Oaxacan Holiday #0242
with slideshow, interviews, restored organs of Oaxaca and more! This week we expand our sense of music’s North American history when we visit the southern Mexican state of Oaxaca to hear pipe organs from the 17th and 18th centuries. While we were barely ‘the colonies’ up north, Mexican natives directed by Spanish artisans practiced the art of organbuilding as early as fifty years following the landing of Columbus. With a refreshing and colorful spirit, instruments in the village of Tlacochahuaya, La Soledad Basilica and the Oaxaca Cathedral illuminate the stories of organists Elisa Freixo, Cristina Garcia Banegas and Roberto Fresco. This is a precious heritage, deserving our careful attention and enthusiastic support. Join us south of the border for a Oaxacan Holiday.
ANTOIO de CABEZON: Diferencias sobra la Gallarda Milanesa. JUAN CABANILLES: Pasacalles II. ANTOIO de CABEZON: Fabordones del primer tono. LUÍS ÁLVARES PINTO: Pieces for Organ –Cristina Garcia Banegas, Guy Bovet (1727 anonymous/San Jerónimo, Tlacochahuaya, Ciudad de Oaxaca, Oaxaca, México)
All musical selections were recorded on-location during a Oaxacan Organ Festival held in late autumn of 1991. Performaners included Guy Bovet and Cristina Garcia Banegas at the Church of Saint Jeronimo, Tlacochahuaya, Elisa Freixo at the Basílica de la Soledad Ciudad de Oaxaca, Oaxaca, México, and Roberto Fresco and José Suárez Molina playing the organ at the Catedral Ciudad Oaxaca, Mexico. While these organs seem to date from the 1600s and 1700s, documentation of their origins is incomplete at best, and the names of their builders remain unknown. Recent restorations were accomplished by Susan Tattershall, Pieter Visser and Ignacio Zapata.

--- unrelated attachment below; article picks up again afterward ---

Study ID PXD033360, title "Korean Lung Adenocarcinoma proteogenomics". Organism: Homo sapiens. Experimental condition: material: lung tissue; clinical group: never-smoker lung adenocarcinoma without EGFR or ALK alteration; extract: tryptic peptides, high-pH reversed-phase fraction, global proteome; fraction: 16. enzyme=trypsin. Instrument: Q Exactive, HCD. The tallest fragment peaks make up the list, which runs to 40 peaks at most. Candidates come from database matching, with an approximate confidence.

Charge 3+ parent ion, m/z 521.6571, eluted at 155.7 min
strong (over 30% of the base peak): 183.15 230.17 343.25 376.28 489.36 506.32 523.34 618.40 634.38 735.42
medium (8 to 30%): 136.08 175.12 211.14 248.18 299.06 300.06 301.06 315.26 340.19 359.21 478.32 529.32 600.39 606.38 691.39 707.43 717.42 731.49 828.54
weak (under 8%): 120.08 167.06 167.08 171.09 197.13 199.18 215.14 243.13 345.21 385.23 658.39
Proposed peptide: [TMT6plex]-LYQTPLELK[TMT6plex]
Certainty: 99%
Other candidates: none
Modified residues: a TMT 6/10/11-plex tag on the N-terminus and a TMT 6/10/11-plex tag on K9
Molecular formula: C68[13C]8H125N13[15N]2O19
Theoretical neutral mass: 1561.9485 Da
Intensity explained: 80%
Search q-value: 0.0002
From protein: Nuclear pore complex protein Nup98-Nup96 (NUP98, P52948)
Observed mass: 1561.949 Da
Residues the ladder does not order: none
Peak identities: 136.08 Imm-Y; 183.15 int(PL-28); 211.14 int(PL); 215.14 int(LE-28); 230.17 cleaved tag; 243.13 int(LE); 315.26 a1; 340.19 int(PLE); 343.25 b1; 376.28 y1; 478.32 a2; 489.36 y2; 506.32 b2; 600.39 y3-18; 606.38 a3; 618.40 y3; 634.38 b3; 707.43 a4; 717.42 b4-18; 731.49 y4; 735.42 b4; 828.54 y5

The Instituto de Órganos Históricos de Oaxaca, IOHIO, [pronounced yo-yo] will present a second annual International Organ Festival, featuring these and other instruments in and around the city of Oaxaca, from November 21-24, 2002. This festival offers opportunity to hear Iberian and related Italian repertoire on historic pipe organs conceived in the Spanish tradition. A concurrent conference on organ restoration guidelines for Latin America will include field trips to several restored and unrestored organs. For more information, contact IOHIO.